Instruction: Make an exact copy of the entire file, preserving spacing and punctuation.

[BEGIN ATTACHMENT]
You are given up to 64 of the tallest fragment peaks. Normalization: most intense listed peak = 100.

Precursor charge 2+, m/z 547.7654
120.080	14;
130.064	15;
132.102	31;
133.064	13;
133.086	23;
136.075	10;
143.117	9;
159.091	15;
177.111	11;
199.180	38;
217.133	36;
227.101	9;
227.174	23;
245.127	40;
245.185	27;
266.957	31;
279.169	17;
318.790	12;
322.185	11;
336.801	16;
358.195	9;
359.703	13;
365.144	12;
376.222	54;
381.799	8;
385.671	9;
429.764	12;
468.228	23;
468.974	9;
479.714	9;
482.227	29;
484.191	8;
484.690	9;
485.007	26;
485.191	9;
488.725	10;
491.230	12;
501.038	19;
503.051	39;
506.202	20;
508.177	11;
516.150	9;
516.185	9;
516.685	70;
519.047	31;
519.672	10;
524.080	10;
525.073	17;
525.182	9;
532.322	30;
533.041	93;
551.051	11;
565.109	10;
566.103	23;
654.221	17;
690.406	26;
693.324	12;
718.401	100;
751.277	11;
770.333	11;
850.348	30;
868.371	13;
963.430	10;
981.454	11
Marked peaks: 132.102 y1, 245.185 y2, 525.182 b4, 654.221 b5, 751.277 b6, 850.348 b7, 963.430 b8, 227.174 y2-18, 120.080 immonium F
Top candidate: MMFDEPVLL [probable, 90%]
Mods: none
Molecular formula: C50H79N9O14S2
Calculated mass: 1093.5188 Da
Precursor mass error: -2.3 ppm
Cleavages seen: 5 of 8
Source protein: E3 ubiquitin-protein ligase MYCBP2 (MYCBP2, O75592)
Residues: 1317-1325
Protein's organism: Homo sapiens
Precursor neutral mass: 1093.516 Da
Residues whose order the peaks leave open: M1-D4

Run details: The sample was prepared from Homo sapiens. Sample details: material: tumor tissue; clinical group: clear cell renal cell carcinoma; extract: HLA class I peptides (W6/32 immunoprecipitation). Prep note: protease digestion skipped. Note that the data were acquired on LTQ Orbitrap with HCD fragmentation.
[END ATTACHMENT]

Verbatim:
You are given up to 64 of the tallest fragment peaks. Normalization: most intense listed peak = 100.

Precursor charge 2+, m/z 547.7654
120.080	14;
130.064	15;
132.102	31;
133.064	13;
133.086	23;
136.075	10;
143.117	9;
159.091	15;
177.111	11;
199.180	38;
217.133	36;
227.101	9;
227.174	23;
245.127	40;
245.185	27;
266.957	31;
279.169	17;
318.790	12;
322.185	11;
336.801	16;
358.195	9;
359.703	13;
365.144	12;
376.222	54;
381.799	8;
385.671	9;
429.764	12;
468.228	23;
468.974	9;
479.714	9;
482.227	29;
484.191	8;
484.690	9;
485.007	26;
485.191	9;
488.725	10;
491.230	12;
501.038	19;
503.051	39;
506.202	20;
508.177	11;
516.150	9;
516.185	9;
516.685	70;
519.047	31;
519.672	10;
524.080	10;
525.073	17;
525.182	9;
532.322	30;
533.041	93;
551.051	11;
565.109	10;
566.103	23;
654.221	17;
690.406	26;
693.324	12;
718.401	100;
751.277	11;
770.333	11;
850.348	30;
868.371	13;
963.430	10;
981.454	11
Marked peaks: 132.102 y1, 245.185 y2, 525.182 b4, 654.221 b5, 751.277 b6, 850.348 b7, 963.430 b8, 227.174 y2-18, 120.080 immonium F
Top candidate: MMFDEPVLL [probable, 90%]
Mods: none
Molecular formula: C50H79N9O14S2
Calculated mass: 1093.5188 Da
Precursor mass error: -2.3 ppm
Cleavages seen: 5 of 8
Source protein: E3 ubiquitin-protein ligase MYCBP2 (MYCBP2, O75592)
Residues: 1317-1325
Protein's organism: Homo sapiens
Precursor neutral mass: 1093.516 Da
Residues whose order the peaks leave open: M1-D4

Run details: The sample was prepared from Homo sapiens. Sample details: material: tumor tissue; clinical group: clear cell renal cell carcinoma; extract: HLA class I peptides (W6/32 immunoprecipitation). Prep note: protease digestion skipped. Note that the data were acquired on LTQ Orbitrap with HCD fragmentation.